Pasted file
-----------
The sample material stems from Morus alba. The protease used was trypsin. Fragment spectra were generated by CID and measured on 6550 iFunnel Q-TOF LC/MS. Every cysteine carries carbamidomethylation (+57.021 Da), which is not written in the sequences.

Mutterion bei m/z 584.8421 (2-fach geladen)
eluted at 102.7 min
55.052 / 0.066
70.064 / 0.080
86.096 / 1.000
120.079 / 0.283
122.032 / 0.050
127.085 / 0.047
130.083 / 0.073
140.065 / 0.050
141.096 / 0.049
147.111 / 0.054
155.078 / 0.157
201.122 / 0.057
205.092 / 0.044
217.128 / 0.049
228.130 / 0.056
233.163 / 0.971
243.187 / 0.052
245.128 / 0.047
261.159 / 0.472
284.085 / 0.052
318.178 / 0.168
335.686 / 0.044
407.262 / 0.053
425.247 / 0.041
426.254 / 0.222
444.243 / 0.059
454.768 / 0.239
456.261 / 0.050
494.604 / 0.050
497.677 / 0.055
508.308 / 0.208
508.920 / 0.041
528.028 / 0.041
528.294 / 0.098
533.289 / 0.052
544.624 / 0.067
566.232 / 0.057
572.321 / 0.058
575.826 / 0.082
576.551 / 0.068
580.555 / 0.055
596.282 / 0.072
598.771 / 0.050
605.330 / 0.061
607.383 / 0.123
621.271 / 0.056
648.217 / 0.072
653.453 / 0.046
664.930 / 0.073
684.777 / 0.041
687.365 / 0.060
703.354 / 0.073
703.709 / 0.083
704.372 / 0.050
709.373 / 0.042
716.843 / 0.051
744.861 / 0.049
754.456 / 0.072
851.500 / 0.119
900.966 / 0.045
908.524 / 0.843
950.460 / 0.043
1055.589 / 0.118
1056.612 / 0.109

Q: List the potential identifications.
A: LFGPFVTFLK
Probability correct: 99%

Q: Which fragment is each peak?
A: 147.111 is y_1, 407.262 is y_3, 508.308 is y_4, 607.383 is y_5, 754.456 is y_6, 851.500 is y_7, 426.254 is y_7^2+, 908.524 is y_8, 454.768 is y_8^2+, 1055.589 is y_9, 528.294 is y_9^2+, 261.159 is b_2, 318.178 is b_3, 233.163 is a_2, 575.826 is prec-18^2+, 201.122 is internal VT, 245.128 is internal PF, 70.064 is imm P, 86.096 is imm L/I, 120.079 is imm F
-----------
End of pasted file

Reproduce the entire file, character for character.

The sample material stems from Morus alba. The protease used was trypsin. Fragment spectra were generated by CID and measured on 6550 iFunnel Q-TOF LC/MS. Every cysteine carries carbamidomethylation (+57.021 Da), which is not written in the sequences.

Mutterion bei m/z 584.8421 (2-fach geladen)
eluted at 102.7 min
55.052 / 0.066
70.064 / 0.080
86.096 / 1.000
120.079 / 0.283
122.032 / 0.050
127.085 / 0.047
130.083 / 0.073
140.065 / 0.050
141.096 / 0.049
147.111 / 0.054
155.078 / 0.157
201.122 / 0.057
205.092 / 0.044
217.128 / 0.049
228.130 / 0.056
233.163 / 0.971
243.187 / 0.052
245.128 / 0.047
261.159 / 0.472
284.085 / 0.052
318.178 / 0.168
335.686 / 0.044
407.262 / 0.053
425.247 / 0.041
426.254 / 0.222
444.243 / 0.059
454.768 / 0.239
456.261 / 0.050
494.604 / 0.050
497.677 / 0.055
508.308 / 0.208
508.920 / 0.041
528.028 / 0.041
528.294 / 0.098
533.289 / 0.052
544.624 / 0.067
566.232 / 0.057
572.321 / 0.058
575.826 / 0.082
576.551 / 0.068
580.555 / 0.055
596.282 / 0.072
598.771 / 0.050
605.330 / 0.061
607.383 / 0.123
621.271 / 0.056
648.217 / 0.072
653.453 / 0.046
664.930 / 0.073
684.777 / 0.041
687.365 / 0.060
703.354 / 0.073
703.709 / 0.083
704.372 / 0.050
709.373 / 0.042
716.843 / 0.051
744.861 / 0.049
754.456 / 0.072
851.500 / 0.119
900.966 / 0.045
908.524 / 0.843
950.460 / 0.043
1055.589 / 0.118
1056.612 / 0.109

Q: List the potential identifications.
A: LFGPFVTFLK
Probability correct: 99%

Q: Which fragment is each peak?
A: 147.111 is y_1, 407.262 is y_3, 508.308 is y_4, 607.383 is y_5, 754.456 is y_6, 851.500 is y_7, 426.254 is y_7^2+, 908.524 is y_8, 454.768 is y_8^2+, 1055.589 is y_9, 528.294 is y_9^2+, 261.159 is b_2, 318.178 is b_3, 233.163 is a_2, 575.826 is prec-18^2+, 201.122 is internal VT, 245.128 is internal PF, 70.064 is imm P, 86.096 is imm L/I, 120.079 is imm F